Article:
First off, a data breach is considered notifiable if confidential client information becomes accessible or is lost as a result of a breach of the privacy laws that are likely to cause harm to the affected individuals. This means, if your business experiences a breach, you will need to identify any affected individuals and determine whether or not the breach is likely to cause them any harm. In these circumstances, harm is considered to be anything from identity theft to serious physical, emotional, financial or reputational harm.
Some points to consider when investigating any possible harm include:
However, if you respond to the breach quickly and efficiently, you might be able to prevent serious harm from occurring in the first place. Therefore, your customers won’t need to be notified of the breach. As you can see, it pays to have systems in place so you can get on top of any potential breaches before they cause serious harm.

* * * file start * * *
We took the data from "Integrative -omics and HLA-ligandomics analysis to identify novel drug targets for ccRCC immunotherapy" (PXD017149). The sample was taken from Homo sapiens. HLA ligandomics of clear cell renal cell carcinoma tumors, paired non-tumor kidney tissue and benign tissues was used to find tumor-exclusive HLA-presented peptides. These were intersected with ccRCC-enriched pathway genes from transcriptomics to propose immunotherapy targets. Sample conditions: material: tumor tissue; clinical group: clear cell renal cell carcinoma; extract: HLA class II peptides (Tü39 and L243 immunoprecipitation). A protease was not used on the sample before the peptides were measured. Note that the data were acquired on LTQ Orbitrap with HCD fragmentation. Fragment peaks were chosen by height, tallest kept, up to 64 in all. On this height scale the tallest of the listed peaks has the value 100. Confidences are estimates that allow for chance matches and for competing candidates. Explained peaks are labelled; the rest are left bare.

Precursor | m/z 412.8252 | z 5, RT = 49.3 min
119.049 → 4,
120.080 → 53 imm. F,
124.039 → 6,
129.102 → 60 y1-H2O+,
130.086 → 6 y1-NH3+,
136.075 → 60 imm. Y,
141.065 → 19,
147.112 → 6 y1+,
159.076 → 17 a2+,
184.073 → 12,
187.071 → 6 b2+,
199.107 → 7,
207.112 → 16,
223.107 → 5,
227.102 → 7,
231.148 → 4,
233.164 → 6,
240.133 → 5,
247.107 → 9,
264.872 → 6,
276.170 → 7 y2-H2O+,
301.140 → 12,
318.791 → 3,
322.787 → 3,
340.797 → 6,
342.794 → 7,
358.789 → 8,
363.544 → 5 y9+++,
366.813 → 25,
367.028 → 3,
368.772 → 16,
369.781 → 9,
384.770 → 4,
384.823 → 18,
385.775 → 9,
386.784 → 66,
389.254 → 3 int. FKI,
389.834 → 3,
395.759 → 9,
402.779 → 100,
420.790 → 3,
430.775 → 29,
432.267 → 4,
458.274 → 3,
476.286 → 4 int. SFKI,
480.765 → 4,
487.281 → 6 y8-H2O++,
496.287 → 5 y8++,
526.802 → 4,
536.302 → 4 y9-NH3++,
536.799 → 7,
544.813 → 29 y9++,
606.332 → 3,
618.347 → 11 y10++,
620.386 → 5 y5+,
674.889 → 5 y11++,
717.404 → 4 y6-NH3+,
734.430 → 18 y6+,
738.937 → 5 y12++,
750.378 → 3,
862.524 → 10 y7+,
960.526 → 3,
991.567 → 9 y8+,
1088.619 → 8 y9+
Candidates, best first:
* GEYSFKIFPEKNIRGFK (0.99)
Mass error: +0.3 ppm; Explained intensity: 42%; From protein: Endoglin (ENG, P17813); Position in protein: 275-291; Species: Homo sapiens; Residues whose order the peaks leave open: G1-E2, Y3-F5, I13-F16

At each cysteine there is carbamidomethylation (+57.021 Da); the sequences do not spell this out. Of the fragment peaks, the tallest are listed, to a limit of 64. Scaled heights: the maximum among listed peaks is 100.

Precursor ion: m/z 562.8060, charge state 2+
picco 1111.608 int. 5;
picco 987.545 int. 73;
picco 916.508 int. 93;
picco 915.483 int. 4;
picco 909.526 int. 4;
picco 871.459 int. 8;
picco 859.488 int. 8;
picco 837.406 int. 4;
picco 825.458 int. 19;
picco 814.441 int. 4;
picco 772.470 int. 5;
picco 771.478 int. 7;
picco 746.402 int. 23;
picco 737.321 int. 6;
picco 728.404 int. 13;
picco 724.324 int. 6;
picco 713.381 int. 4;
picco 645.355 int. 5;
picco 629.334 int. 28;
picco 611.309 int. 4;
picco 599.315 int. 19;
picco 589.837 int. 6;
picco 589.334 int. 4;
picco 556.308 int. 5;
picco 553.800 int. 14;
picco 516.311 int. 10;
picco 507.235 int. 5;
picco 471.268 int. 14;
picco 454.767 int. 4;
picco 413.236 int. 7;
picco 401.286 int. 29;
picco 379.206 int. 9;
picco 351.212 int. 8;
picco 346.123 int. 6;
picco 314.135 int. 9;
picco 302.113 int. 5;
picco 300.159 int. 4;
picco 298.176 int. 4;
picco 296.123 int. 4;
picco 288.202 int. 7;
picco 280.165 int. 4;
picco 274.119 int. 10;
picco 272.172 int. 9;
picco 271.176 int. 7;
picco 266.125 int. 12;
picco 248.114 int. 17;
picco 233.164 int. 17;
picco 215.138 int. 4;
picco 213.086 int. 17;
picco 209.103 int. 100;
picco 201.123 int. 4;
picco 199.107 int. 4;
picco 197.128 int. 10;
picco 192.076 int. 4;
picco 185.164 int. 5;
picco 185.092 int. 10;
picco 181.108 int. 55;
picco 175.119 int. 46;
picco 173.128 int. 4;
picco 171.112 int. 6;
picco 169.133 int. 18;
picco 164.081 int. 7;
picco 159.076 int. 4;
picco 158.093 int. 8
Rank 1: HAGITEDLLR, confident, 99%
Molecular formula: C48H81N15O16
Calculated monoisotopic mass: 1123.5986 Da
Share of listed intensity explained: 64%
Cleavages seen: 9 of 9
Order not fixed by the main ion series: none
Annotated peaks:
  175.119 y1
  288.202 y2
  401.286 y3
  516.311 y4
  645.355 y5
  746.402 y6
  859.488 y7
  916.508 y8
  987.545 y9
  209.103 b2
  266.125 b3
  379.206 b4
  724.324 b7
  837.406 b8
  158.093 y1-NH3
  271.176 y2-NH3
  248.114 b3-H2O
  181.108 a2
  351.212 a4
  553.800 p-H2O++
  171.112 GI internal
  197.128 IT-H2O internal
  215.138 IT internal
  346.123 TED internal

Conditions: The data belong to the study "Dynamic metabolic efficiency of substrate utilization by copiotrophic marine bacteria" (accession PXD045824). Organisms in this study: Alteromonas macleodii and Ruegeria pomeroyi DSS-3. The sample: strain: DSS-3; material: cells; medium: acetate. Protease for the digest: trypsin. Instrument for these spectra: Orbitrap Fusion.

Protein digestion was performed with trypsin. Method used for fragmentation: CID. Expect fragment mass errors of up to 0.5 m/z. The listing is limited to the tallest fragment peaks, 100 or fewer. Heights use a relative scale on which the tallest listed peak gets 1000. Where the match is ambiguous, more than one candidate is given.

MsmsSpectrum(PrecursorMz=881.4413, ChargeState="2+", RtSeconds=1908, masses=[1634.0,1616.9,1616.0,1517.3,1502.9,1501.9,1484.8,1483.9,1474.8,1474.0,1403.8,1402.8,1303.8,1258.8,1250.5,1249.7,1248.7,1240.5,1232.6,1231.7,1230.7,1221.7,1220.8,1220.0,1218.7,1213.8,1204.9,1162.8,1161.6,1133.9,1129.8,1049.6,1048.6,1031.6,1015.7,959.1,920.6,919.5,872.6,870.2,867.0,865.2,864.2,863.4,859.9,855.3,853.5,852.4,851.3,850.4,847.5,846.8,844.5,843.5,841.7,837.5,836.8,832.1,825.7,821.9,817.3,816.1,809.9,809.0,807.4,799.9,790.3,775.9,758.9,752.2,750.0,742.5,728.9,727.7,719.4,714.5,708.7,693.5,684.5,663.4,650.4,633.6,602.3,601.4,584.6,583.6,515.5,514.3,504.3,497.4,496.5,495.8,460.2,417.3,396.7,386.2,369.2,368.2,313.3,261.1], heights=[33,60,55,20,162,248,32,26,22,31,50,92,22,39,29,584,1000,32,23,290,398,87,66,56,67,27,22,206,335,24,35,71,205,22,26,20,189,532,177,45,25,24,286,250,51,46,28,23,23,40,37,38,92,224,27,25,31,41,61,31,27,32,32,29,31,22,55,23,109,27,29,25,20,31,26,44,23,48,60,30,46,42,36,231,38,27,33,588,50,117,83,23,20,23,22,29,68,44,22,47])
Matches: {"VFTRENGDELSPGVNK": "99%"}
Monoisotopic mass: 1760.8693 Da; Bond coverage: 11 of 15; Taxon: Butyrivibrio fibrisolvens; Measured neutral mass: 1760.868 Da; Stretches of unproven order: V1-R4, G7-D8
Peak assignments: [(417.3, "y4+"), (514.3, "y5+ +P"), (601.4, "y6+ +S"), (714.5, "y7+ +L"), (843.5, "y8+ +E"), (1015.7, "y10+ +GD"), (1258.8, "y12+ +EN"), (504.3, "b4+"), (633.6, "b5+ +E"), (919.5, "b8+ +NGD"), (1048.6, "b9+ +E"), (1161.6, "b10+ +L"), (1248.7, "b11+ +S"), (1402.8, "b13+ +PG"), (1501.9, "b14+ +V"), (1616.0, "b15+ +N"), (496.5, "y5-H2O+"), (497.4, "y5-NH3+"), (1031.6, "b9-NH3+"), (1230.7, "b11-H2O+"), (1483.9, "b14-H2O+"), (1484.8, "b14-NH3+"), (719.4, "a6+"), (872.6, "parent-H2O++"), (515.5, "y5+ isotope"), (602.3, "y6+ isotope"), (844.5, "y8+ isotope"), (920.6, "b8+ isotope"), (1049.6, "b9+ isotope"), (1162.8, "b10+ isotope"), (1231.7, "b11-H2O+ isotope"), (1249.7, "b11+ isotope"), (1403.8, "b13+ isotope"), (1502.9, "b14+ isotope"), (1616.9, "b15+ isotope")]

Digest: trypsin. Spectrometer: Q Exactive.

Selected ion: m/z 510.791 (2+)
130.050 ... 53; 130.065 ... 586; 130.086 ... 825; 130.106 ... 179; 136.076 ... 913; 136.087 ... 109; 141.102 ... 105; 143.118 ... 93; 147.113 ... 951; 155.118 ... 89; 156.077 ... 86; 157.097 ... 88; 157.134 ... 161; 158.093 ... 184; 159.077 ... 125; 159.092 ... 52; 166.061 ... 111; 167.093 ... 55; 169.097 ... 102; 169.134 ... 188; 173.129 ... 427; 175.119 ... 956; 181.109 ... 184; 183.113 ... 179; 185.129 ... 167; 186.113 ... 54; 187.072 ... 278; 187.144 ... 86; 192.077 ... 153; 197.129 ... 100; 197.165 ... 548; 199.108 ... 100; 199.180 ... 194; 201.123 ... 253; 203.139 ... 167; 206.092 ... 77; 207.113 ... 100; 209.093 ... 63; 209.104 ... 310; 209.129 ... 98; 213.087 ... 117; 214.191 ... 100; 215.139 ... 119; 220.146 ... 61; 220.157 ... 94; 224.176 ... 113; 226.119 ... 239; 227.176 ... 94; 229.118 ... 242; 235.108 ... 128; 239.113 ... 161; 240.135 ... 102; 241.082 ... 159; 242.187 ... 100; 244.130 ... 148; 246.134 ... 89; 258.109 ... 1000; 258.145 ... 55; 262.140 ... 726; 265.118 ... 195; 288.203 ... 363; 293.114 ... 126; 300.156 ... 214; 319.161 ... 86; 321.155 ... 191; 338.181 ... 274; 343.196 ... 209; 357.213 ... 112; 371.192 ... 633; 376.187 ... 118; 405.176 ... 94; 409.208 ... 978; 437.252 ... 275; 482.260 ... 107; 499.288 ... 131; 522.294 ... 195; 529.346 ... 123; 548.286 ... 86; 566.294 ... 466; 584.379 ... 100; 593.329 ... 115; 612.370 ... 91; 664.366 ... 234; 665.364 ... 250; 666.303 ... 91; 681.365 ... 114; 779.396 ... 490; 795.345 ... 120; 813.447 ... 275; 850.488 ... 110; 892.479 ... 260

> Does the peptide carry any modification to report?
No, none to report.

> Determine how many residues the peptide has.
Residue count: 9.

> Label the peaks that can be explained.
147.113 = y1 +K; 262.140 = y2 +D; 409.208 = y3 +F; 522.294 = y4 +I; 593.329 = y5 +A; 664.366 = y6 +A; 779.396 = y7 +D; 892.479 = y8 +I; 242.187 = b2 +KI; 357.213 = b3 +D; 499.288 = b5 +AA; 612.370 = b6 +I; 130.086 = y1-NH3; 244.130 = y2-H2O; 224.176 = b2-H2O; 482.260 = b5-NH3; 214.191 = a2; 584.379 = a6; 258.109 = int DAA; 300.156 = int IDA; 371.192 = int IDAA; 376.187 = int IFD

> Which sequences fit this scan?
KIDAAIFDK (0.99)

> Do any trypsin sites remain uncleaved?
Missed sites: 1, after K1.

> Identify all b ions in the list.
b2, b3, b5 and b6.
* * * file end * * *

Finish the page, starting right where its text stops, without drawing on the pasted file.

After you identify a privacy breach, you will have 30 days to investigate it and assess whether or not it will be classed as notifiable.
If it is notifiable, you will need to report it to the Office of the Australian Information Commissioner (OAIC) as soon as you are able to do so. The expectation is that you report it the moment you discover your breach is considered serious. From this point, all affected individuals will then need to be notified shortly after this.
At this stage, your business will be free to deal with possible breaches in any way you see fit, as long as you notify the appropriate parties in accordance with the new mandatory data breach notification laws. To help ensure you remain compliant with these laws, the following steps could prove helpful:
However, one of the biggest things you should do to protect your business is to ensure you have a suitable cyber liability insurance policy in place. This will help protect your business financially in a worst-case scenario type situation.